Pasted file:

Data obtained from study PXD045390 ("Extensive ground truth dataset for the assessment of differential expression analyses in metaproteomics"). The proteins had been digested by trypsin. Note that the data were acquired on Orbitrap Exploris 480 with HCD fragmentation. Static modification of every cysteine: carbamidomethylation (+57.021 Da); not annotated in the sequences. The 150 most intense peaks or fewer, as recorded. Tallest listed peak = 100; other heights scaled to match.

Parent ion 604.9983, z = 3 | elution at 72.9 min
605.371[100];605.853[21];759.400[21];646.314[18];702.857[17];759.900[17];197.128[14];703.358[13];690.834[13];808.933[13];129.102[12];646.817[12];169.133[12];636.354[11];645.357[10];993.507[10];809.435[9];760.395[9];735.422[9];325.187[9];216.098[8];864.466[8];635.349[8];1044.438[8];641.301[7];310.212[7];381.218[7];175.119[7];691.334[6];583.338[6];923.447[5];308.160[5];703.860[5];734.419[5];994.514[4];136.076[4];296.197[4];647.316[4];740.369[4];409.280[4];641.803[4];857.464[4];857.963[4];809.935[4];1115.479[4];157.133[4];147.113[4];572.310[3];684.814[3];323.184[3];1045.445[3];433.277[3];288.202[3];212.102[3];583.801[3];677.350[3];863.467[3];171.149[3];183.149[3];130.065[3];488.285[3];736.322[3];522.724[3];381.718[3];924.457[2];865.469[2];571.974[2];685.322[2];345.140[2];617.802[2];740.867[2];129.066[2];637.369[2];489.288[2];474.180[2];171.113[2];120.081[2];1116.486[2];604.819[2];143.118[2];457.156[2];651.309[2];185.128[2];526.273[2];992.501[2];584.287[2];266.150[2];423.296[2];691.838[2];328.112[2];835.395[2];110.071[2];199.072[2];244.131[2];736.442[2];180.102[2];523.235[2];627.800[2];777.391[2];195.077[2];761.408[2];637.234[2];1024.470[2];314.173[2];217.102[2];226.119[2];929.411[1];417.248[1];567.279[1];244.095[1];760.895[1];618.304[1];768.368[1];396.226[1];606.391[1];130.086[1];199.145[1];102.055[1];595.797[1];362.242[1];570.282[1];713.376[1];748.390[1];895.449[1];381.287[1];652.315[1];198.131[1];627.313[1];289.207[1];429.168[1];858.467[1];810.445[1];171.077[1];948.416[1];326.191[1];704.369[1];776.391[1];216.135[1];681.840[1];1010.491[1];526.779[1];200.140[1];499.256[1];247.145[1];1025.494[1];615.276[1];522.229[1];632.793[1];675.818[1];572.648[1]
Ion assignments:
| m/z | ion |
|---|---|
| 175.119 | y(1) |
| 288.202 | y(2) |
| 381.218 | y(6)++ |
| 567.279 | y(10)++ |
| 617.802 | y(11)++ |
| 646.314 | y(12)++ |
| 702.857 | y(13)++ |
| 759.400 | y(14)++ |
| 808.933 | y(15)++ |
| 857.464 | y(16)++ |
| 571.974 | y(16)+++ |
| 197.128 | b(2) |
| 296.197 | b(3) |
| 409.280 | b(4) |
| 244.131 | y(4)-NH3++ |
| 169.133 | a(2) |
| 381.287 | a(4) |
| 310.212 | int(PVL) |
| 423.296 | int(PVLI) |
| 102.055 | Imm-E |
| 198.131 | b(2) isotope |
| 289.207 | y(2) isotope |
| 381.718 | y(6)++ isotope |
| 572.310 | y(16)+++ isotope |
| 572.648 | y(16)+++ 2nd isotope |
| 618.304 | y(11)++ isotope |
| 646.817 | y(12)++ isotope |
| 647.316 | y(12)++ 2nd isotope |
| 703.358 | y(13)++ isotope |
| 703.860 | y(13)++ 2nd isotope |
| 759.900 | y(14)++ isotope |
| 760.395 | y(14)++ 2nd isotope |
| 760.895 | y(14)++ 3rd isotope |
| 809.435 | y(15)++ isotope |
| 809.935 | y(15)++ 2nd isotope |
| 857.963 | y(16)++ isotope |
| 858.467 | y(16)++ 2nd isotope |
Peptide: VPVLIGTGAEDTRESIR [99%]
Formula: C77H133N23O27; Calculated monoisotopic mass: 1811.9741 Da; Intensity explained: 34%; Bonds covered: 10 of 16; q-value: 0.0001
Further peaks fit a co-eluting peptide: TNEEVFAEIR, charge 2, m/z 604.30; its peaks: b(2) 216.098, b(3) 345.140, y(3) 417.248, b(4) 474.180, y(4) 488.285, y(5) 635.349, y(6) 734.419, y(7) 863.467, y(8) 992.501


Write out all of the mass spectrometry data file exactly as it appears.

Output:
Data obtained from study PXD045390 ("Extensive ground truth dataset for the assessment of differential expression analyses in metaproteomics"). The proteins had been digested by trypsin. Note that the data were acquired on Orbitrap Exploris 480 with HCD fragmentation. Static modification of every cysteine: carbamidomethylation (+57.021 Da); not annotated in the sequences. The 150 most intense peaks or fewer, as recorded. Tallest listed peak = 100; other heights scaled to match.

Parent ion 604.9983, z = 3 | elution at 72.9 min
605.371[100];605.853[21];759.400[21];646.314[18];702.857[17];759.900[17];197.128[14];703.358[13];690.834[13];808.933[13];129.102[12];646.817[12];169.133[12];636.354[11];645.357[10];993.507[10];809.435[9];760.395[9];735.422[9];325.187[9];216.098[8];864.466[8];635.349[8];1044.438[8];641.301[7];310.212[7];381.218[7];175.119[7];691.334[6];583.338[6];923.447[5];308.160[5];703.860[5];734.419[5];994.514[4];136.076[4];296.197[4];647.316[4];740.369[4];409.280[4];641.803[4];857.464[4];857.963[4];809.935[4];1115.479[4];157.133[4];147.113[4];572.310[3];684.814[3];323.184[3];1045.445[3];433.277[3];288.202[3];212.102[3];583.801[3];677.350[3];863.467[3];171.149[3];183.149[3];130.065[3];488.285[3];736.322[3];522.724[3];381.718[3];924.457[2];865.469[2];571.974[2];685.322[2];345.140[2];617.802[2];740.867[2];129.066[2];637.369[2];489.288[2];474.180[2];171.113[2];120.081[2];1116.486[2];604.819[2];143.118[2];457.156[2];651.309[2];185.128[2];526.273[2];992.501[2];584.287[2];266.150[2];423.296[2];691.838[2];328.112[2];835.395[2];110.071[2];199.072[2];244.131[2];736.442[2];180.102[2];523.235[2];627.800[2];777.391[2];195.077[2];761.408[2];637.234[2];1024.470[2];314.173[2];217.102[2];226.119[2];929.411[1];417.248[1];567.279[1];244.095[1];760.895[1];618.304[1];768.368[1];396.226[1];606.391[1];130.086[1];199.145[1];102.055[1];595.797[1];362.242[1];570.282[1];713.376[1];748.390[1];895.449[1];381.287[1];652.315[1];198.131[1];627.313[1];289.207[1];429.168[1];858.467[1];810.445[1];171.077[1];948.416[1];326.191[1];704.369[1];776.391[1];216.135[1];681.840[1];1010.491[1];526.779[1];200.140[1];499.256[1];247.145[1];1025.494[1];615.276[1];522.229[1];632.793[1];675.818[1];572.648[1]
Ion assignments:
| m/z | ion |
|---|---|
| 175.119 | y(1) |
| 288.202 | y(2) |
| 381.218 | y(6)++ |
| 567.279 | y(10)++ |
| 617.802 | y(11)++ |
| 646.314 | y(12)++ |
| 702.857 | y(13)++ |
| 759.400 | y(14)++ |
| 808.933 | y(15)++ |
| 857.464 | y(16)++ |
| 571.974 | y(16)+++ |
| 197.128 | b(2) |
| 296.197 | b(3) |
| 409.280 | b(4) |
| 244.131 | y(4)-NH3++ |
| 169.133 | a(2) |
| 381.287 | a(4) |
| 310.212 | int(PVL) |
| 423.296 | int(PVLI) |
| 102.055 | Imm-E |
| 198.131 | b(2) isotope |
| 289.207 | y(2) isotope |
| 381.718 | y(6)++ isotope |
| 572.310 | y(16)+++ isotope |
| 572.648 | y(16)+++ 2nd isotope |
| 618.304 | y(11)++ isotope |
| 646.817 | y(12)++ isotope |
| 647.316 | y(12)++ 2nd isotope |
| 703.358 | y(13)++ isotope |
| 703.860 | y(13)++ 2nd isotope |
| 759.900 | y(14)++ isotope |
| 760.395 | y(14)++ 2nd isotope |
| 760.895 | y(14)++ 3rd isotope |
| 809.435 | y(15)++ isotope |
| 809.935 | y(15)++ 2nd isotope |
| 857.963 | y(16)++ isotope |
| 858.467 | y(16)++ 2nd isotope |
Peptide: VPVLIGTGAEDTRESIR [99%]
Formula: C77H133N23O27; Calculated monoisotopic mass: 1811.9741 Da; Intensity explained: 34%; Bonds covered: 10 of 16; q-value: 0.0001
Further peaks fit a co-eluting peptide: TNEEVFAEIR, charge 2, m/z 604.30; its peaks: b(2) 216.098, b(3) 345.140, y(3) 417.248, b(4) 474.180, y(4) 488.285, y(5) 635.349, y(6) 734.419, y(7) 863.467, y(8) 992.501